The work just mentioned might be called the "budding out" series of Christiansen's career. He studied at the Northwestern Conservatory of Music during 1892-94, specializing in the violin, and was retained there as a teacher of violin until 1897, when he left for Europe and spent the next two years at the Royal Conservatory of Music in Leipzig. While he continued the study of the violin he laid special stress on composition and theory. Returning in 1899, he again taught music at Augsburg and violin at the Northwestern Conservatory until the fall of 1908, when he joined the faculty of St. Olaf College.

Dr. Christiansen immediately took charge of the St. Olaf band, which was already a going organization with a creditable tradition. The band made steady progress. As a leader he introduced the ideal of musicianship and loyalty to routine duties. In the spring of the fateful year 1905 the Student Chorus from the Royal Fredrik University of Oslo toured America and visited St. Olaf. It was a hypnotizing day in May and while lunch was served on the green the band played. The singers were spontaneous in their comments on the accomplishments of Christiansen's boys and then and there extended an informal invitation for the band to pay a return visit to the land of their fathers. The tour of Norway was arranged for the summer of 1906 and it made a very favorable impression on that music-loving and musical land.

There was no singing organization at St. Olaf with a fixed tradition like that of the band. A chorus was organized in the fall of 1905, and this led to a notable movement which has become a fixture in St. Olaf routine. The first annual music festival was held in May of 1904, and each succeeding May became a great time for music lovers. At first two or three outstanding choirs were invited to sing; lately enough have been invited to make a chorus of between a thousand and fifteen hundred singers.

Between 1905 and 1910 Dr. Christiansen was conducting a series of experiments. One year he would try separate men's and women's organizations, the next year he would return to the mixed chorus. In the spring of 1907 something happened which was destined to have a decided influence both on the director and on future singing in the church. The annual conference of the United Norwegian Lutheran Church of America met at St. Olaf College that year. The Hoyme Chapel, seating one thousand, had been erected and it made possible such an event. In the program of the convention a concert was scheduled for Saturday evening. All school organizations had been disbanded and students had gone home. Professor Christiansen had picked a chorus of forty voices composed of students and faculty members, and a program of church hymns, contrapuntally arranged especially for singing, was prepared. There were no new or strange hymns among them--they were the very hymns we sang every Sunday in our churches. After each hymn Dr. J. N. Kildahl spoke briefly, touching upon the text just sung and introducing the theme of the next. Scarcely ever has such a response been registered; the air was tense and electric with feeling. That was thirty-six years ago but there are people still living who speak of the concert and say they never had realized how beautiful the Norwegian hymns were. The program for that occasion was printed in pamphlet form under the title En sanggudstjeneste (A Song Service). Song Services numbers 1 and 3 were so popular that they were reprinted in several editions.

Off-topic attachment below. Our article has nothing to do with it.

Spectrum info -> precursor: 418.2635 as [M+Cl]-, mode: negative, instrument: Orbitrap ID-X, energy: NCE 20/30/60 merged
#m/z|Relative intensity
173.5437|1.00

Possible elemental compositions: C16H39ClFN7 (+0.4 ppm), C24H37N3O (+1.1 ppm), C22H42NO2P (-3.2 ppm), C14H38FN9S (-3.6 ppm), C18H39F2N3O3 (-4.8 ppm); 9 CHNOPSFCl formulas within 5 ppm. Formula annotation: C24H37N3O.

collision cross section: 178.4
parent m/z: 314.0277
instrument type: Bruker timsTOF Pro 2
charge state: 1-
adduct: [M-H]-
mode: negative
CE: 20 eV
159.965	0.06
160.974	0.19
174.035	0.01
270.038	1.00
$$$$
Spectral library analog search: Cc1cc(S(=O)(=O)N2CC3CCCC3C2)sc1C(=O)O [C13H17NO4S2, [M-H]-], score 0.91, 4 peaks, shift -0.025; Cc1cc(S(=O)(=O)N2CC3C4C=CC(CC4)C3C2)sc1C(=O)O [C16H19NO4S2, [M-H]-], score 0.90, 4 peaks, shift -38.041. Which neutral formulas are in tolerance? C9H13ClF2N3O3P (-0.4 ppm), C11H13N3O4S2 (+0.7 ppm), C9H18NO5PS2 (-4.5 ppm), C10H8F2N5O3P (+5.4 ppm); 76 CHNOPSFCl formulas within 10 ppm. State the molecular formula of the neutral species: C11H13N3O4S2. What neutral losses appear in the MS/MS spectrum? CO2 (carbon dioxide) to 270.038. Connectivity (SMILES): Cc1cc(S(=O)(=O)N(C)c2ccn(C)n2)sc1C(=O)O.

This was destined to be the beginning of a stream of song literature emanating from Dr. Christiansen's pen. The very next year, 1908, he undertook another experiment. He trained a mixed octette which toured Minnesota and neighboring states during summer vacation and sang a program of hymns, many of them taken from Song Services 1, 2, and 3. The effect on the audiences was spontaneous and the result of this trip was to bring a settled conviction into Dr. Christiansen's mind that the Lutheran chorale was choir material that gripped the heart of our people. Of course that had been discovered 250 years before by Johann Sebastian Bach, who wrote 295 cantatas, each based on a chorale. The cantata was then a part of the liturgic program of the service. He had also produced 130 choral preludes for the organ.

Though Dr. Christiansen studied Bach intensively, and drew inspiration from the environment of the Thomas Church and the very choir Bach directed and wrote so extensively for, yet he is not a slavish follower and imitator of Bach. Christiansen is a born product of the flowering period of folk melody. He was saturated with it from childhood. His "Norwegian Rhapsody" for band, his "Reformation Cantata," and his "Centennial Cantata" are so typically inspired by folk music that the person who has a rather wide acquaintance with that literature finds himself continually reminded of it. {12}